Launching Discussions on Long-Term Cooperative Action to Address Climate ChangeDr. Harlan L. Watson, Senior Climate Negotiator and Special Representative and Alternate Head of the U.S. Delegation
Remarks on Presidents Non-Paper
December 2, 2005
The United States would like to thank you for the preparation of this non-paper entitled "Launching Discussions on Long-Term Cooperative Action to Address Climate Change," and to also thank you for the opportunity to present our views here today.
We are pleased to be contributing to the on-going consideration of a five-year programme on adaptation and continuation of the work on mitigation under the UNFCCC in SBSTA and are optimistic that we will have a package that can be accepted by all Parties.
We also recognize that Kyoto Parties are legally obligated to commence discussions here in Montréal on a second commitment period, which for them would presumably begin in 2013. We respect that obligation and expect that they will meet their commitment to do so. However, the United States is opposed to any such discussions under the Framework Convention.
We are involved in climate discussions on an ongoing basis through many government and non-governmental venues, including the G8 and bilateral and regional discussions with other countries.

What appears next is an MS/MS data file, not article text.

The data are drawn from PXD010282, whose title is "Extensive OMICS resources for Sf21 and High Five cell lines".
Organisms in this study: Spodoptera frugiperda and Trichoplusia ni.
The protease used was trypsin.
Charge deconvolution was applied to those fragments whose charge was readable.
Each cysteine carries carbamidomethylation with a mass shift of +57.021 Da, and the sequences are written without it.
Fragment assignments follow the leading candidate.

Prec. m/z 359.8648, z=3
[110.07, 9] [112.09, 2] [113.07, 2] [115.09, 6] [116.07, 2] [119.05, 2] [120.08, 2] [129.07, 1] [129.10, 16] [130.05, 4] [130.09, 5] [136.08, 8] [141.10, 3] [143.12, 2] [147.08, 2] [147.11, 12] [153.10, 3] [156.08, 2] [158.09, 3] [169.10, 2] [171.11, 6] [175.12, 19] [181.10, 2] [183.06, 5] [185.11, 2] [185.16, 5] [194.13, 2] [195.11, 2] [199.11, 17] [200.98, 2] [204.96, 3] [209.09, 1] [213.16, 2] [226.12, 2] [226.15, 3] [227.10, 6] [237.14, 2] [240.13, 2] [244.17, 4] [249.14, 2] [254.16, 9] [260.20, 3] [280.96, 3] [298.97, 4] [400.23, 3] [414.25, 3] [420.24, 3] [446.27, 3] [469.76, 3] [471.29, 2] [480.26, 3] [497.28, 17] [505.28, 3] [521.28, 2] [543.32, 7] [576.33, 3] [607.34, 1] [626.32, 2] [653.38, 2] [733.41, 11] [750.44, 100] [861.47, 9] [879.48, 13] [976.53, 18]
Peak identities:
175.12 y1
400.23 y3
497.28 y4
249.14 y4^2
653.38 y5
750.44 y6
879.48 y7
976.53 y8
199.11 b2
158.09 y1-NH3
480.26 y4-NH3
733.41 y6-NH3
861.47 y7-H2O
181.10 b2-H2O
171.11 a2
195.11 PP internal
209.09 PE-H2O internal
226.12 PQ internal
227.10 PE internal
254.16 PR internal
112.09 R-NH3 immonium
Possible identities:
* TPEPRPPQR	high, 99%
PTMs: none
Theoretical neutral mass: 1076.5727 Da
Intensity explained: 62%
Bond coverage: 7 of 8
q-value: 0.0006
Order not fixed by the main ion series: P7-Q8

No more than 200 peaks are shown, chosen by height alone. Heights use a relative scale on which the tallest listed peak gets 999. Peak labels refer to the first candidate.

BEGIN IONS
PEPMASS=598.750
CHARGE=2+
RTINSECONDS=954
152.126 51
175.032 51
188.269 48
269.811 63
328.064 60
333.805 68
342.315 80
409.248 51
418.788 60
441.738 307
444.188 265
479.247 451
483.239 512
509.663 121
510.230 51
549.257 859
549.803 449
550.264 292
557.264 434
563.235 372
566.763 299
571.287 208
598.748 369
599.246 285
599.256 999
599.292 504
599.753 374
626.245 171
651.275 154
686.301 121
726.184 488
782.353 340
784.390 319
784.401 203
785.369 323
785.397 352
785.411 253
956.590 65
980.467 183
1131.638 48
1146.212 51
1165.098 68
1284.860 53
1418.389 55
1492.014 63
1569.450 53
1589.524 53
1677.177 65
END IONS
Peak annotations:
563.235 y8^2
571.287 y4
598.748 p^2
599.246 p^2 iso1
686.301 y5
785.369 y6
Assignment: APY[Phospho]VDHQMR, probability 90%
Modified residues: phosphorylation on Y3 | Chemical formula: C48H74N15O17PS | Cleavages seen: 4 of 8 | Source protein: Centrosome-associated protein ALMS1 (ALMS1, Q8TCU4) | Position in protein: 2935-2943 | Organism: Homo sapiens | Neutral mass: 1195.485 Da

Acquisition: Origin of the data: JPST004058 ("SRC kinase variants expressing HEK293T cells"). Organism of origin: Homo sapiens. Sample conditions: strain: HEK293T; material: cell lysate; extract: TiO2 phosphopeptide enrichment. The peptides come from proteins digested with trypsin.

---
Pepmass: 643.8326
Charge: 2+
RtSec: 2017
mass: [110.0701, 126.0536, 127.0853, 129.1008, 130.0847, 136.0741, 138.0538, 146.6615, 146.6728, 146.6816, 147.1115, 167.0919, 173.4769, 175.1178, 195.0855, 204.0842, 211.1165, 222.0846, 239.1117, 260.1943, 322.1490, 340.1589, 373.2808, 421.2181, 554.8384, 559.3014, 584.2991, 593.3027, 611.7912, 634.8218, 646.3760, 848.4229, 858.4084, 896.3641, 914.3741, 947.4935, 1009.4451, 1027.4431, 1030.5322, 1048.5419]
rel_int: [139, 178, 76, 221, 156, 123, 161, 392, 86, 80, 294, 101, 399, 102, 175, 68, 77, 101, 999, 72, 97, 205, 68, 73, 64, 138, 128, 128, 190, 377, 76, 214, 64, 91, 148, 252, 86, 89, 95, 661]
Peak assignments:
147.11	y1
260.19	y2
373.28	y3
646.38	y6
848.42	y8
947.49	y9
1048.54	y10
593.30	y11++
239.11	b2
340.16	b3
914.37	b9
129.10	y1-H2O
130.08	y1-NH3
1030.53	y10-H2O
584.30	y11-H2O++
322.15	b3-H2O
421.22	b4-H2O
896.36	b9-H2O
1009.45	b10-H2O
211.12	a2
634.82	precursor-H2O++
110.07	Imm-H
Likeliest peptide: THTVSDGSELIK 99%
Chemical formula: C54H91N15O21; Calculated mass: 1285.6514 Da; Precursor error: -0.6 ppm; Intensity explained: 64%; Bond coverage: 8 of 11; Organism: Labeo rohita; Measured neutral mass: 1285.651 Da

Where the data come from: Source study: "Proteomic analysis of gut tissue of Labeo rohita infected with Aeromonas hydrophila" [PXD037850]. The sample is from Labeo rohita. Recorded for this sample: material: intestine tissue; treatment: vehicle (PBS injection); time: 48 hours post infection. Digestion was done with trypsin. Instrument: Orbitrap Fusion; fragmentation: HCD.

These engagements provide many opportunities for countries to join together to discuss climate policy, often focusing on practical steps to address climate change such as accelerating the development and deployment of advanced energy technologies.
Within the Framework Convention, we have had numerous informal conversations about approaches and have welcomed our ability to participate in and learn from the discussions that have taken place during official COP roundtables and the Seminar of Government Experts in Bonn last May.
However, formalized processes under the Framework Convention—such as is proposed in this non-paper—or formalized discussions under the Framework Convention—such as proposed by some Parties—are in fact negotiations. The U.S. position remains consistent: we see no change in current conditions that would result in a negotiated agreement consistent with the U.S. approach.
The United States seeks to focus attention on progress toward the shared objectives of the Framework Convention rather than to detour positive approaches toward a new round of discussions or processes that will inevitably result in negotiations. We do not support such an approach.
U.S. climate policy is founded upon the conviction that actions bring results. We believe that it is best to address this complex issue through a range of programs and technology initiatives that address climate change issues through partnerships based upon both near-term and longer-term sustainable development and clean energy objectives.